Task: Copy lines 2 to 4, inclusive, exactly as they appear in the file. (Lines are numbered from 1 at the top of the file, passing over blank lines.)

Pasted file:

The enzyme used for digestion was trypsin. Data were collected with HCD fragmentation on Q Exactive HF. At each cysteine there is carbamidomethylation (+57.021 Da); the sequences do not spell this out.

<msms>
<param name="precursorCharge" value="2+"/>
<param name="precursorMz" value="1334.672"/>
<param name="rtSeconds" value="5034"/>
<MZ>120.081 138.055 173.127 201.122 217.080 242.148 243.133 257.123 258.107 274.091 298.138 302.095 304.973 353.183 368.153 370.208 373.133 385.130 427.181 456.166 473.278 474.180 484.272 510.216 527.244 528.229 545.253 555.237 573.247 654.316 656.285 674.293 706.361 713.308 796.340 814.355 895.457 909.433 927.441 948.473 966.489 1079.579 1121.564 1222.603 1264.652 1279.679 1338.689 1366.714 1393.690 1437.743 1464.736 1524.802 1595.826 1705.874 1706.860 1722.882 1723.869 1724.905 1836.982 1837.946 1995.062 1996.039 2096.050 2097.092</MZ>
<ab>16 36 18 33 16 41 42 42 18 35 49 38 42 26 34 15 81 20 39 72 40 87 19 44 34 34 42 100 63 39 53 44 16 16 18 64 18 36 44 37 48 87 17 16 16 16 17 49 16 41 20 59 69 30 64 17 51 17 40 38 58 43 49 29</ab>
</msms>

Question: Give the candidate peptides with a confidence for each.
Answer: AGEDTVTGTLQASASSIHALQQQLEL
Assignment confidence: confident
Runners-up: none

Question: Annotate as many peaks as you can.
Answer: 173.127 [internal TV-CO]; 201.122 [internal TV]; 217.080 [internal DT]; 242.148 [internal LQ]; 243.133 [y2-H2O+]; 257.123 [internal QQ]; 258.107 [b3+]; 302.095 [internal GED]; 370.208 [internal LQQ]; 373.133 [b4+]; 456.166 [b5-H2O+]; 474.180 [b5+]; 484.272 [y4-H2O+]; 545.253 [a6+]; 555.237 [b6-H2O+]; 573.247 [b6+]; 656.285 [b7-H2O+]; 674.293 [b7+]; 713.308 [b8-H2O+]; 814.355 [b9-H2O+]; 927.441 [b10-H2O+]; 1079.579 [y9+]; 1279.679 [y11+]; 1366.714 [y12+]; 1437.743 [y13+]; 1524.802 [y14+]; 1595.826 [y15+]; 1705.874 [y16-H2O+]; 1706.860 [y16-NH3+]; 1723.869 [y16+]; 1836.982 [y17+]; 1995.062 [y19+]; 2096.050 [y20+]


<msms>
<param name="precursorCharge" value="2+"/>
<param name="precursorMz" value="1334.672"/>